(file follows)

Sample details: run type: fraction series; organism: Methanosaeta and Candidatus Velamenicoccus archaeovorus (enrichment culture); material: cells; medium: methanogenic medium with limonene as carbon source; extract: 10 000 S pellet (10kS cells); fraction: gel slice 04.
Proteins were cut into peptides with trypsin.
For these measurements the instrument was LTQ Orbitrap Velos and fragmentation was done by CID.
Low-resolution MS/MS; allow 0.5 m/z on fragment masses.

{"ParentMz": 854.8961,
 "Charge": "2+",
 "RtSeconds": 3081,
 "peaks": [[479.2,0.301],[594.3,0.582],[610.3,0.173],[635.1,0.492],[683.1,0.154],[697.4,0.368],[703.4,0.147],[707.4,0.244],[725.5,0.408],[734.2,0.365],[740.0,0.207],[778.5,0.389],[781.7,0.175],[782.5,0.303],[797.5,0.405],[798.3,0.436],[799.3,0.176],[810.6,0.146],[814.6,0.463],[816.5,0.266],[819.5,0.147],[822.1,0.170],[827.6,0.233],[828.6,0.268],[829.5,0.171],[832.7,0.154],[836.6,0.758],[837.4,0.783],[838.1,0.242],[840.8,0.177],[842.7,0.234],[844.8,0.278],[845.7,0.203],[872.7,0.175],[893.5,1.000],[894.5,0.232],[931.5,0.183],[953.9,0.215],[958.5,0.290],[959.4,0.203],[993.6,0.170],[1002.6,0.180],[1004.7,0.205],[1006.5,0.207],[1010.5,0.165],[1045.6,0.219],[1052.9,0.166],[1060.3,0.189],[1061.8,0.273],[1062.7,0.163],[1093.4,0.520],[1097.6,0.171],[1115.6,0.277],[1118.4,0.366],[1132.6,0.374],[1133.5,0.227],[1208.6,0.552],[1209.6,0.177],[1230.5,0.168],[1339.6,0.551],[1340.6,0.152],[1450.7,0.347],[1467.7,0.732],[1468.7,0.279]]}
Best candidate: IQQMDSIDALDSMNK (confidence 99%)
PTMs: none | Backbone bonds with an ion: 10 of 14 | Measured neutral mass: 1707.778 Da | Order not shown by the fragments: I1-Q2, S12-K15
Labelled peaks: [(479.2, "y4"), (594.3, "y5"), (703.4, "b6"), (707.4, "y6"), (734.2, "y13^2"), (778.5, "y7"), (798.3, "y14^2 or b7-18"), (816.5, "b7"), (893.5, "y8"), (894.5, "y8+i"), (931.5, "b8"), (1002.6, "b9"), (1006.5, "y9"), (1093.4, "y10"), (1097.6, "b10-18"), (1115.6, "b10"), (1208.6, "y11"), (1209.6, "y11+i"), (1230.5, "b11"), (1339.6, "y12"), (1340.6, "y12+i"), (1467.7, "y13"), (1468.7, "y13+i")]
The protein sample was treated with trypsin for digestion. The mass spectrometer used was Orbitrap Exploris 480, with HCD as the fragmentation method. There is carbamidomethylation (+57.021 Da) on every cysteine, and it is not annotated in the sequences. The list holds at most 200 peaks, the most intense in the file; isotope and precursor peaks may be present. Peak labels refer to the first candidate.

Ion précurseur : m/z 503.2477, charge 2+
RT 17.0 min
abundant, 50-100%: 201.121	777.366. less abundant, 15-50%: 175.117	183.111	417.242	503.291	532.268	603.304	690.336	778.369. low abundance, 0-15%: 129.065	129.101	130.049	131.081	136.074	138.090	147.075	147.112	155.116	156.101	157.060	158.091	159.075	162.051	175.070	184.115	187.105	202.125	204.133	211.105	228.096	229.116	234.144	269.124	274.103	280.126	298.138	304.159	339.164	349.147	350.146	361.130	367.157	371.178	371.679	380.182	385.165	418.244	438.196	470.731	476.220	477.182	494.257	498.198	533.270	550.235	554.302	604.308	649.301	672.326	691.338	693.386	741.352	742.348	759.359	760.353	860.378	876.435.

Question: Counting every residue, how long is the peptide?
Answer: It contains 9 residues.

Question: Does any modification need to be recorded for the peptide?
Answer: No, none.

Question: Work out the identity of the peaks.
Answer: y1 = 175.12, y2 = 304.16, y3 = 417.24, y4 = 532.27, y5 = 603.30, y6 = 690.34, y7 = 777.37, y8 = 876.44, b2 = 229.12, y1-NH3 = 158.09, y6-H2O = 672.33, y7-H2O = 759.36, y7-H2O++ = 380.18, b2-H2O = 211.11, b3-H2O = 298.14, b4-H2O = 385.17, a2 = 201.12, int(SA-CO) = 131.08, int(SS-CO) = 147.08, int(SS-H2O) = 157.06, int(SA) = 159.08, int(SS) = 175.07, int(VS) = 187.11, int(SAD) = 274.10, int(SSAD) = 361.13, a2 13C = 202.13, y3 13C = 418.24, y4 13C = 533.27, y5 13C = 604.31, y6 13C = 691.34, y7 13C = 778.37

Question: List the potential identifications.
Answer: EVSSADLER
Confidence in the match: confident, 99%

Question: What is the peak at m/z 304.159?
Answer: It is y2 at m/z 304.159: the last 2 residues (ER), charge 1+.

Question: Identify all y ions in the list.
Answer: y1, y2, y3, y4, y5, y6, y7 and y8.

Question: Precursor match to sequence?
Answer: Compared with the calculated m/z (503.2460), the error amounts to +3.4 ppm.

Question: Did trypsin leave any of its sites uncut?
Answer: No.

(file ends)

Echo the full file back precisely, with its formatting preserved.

Sample details: run type: fraction series; organism: Methanosaeta and Candidatus Velamenicoccus archaeovorus (enrichment culture); material: cells; medium: methanogenic medium with limonene as carbon source; extract: 10 000 S pellet (10kS cells); fraction: gel slice 04.
Proteins were cut into peptides with trypsin.
For these measurements the instrument was LTQ Orbitrap Velos and fragmentation was done by CID.
Low-resolution MS/MS; allow 0.5 m/z on fragment masses.

{"ParentMz": 854.8961,
 "Charge": "2+",
 "RtSeconds": 3081,
 "peaks": [[479.2,0.301],[594.3,0.582],[610.3,0.173],[635.1,0.492],[683.1,0.154],[697.4,0.368],[703.4,0.147],[707.4,0.244],[725.5,0.408],[734.2,0.365],[740.0,0.207],[778.5,0.389],[781.7,0.175],[782.5,0.303],[797.5,0.405],[798.3,0.436],[799.3,0.176],[810.6,0.146],[814.6,0.463],[816.5,0.266],[819.5,0.147],[822.1,0.170],[827.6,0.233],[828.6,0.268],[829.5,0.171],[832.7,0.154],[836.6,0.758],[837.4,0.783],[838.1,0.242],[840.8,0.177],[842.7,0.234],[844.8,0.278],[845.7,0.203],[872.7,0.175],[893.5,1.000],[894.5,0.232],[931.5,0.183],[953.9,0.215],[958.5,0.290],[959.4,0.203],[993.6,0.170],[1002.6,0.180],[1004.7,0.205],[1006.5,0.207],[1010.5,0.165],[1045.6,0.219],[1052.9,0.166],[1060.3,0.189],[1061.8,0.273],[1062.7,0.163],[1093.4,0.520],[1097.6,0.171],[1115.6,0.277],[1118.4,0.366],[1132.6,0.374],[1133.5,0.227],[1208.6,0.552],[1209.6,0.177],[1230.5,0.168],[1339.6,0.551],[1340.6,0.152],[1450.7,0.347],[1467.7,0.732],[1468.7,0.279]]}
Best candidate: IQQMDSIDALDSMNK (confidence 99%)
PTMs: none | Backbone bonds with an ion: 10 of 14 | Measured neutral mass: 1707.778 Da | Order not shown by the fragments: I1-Q2, S12-K15
Labelled peaks: [(479.2, "y4"), (594.3, "y5"), (703.4, "b6"), (707.4, "y6"), (734.2, "y13^2"), (778.5, "y7"), (798.3, "y14^2 or b7-18"), (816.5, "b7"), (893.5, "y8"), (894.5, "y8+i"), (931.5, "b8"), (1002.6, "b9"), (1006.5, "y9"), (1093.4, "y10"), (1097.6, "b10-18"), (1115.6, "b10"), (1208.6, "y11"), (1209.6, "y11+i"), (1230.5, "b11"), (1339.6, "y12"), (1340.6, "y12+i"), (1467.7, "y13"), (1468.7, "y13+i")]
The protein sample was treated with trypsin for digestion. The mass spectrometer used was Orbitrap Exploris 480, with HCD as the fragmentation method. There is carbamidomethylation (+57.021 Da) on every cysteine, and it is not annotated in the sequences. The list holds at most 200 peaks, the most intense in the file; isotope and precursor peaks may be present. Peak labels refer to the first candidate.

Ion précurseur : m/z 503.2477, charge 2+
RT 17.0 min
abundant, 50-100%: 201.121	777.366. less abundant, 15-50%: 175.117	183.111	417.242	503.291	532.268	603.304	690.336	778.369. low abundance, 0-15%: 129.065	129.101	130.049	131.081	136.074	138.090	147.075	147.112	155.116	156.101	157.060	158.091	159.075	162.051	175.070	184.115	187.105	202.125	204.133	211.105	228.096	229.116	234.144	269.124	274.103	280.126	298.138	304.159	339.164	349.147	350.146	361.130	367.157	371.178	371.679	380.182	385.165	418.244	438.196	470.731	476.220	477.182	494.257	498.198	533.270	550.235	554.302	604.308	649.301	672.326	691.338	693.386	741.352	742.348	759.359	760.353	860.378	876.435.

Question: Counting every residue, how long is the peptide?
Answer: It contains 9 residues.

Question: Does any modification need to be recorded for the peptide?
Answer: No, none.

Question: Work out the identity of the peaks.
Answer: y1 = 175.12, y2 = 304.16, y3 = 417.24, y4 = 532.27, y5 = 603.30, y6 = 690.34, y7 = 777.37, y8 = 876.44, b2 = 229.12, y1-NH3 = 158.09, y6-H2O = 672.33, y7-H2O = 759.36, y7-H2O++ = 380.18, b2-H2O = 211.11, b3-H2O = 298.14, b4-H2O = 385.17, a2 = 201.12, int(SA-CO) = 131.08, int(SS-CO) = 147.08, int(SS-H2O) = 157.06, int(SA) = 159.08, int(SS) = 175.07, int(VS) = 187.11, int(SAD) = 274.10, int(SSAD) = 361.13, a2 13C = 202.13, y3 13C = 418.24, y4 13C = 533.27, y5 13C = 604.31, y6 13C = 691.34, y7 13C = 778.37

Question: List the potential identifications.
Answer: EVSSADLER
Confidence in the match: confident, 99%

Question: What is the peak at m/z 304.159?
Answer: It is y2 at m/z 304.159: the last 2 residues (ER), charge 1+.

Question: Identify all y ions in the list.
Answer: y1, y2, y3, y4, y5, y6, y7 and y8.

Question: Precursor match to sequence?
Answer: Compared with the calculated m/z (503.2460), the error amounts to +3.4 ppm.

Question: Did trypsin leave any of its sites uncut?
Answer: No.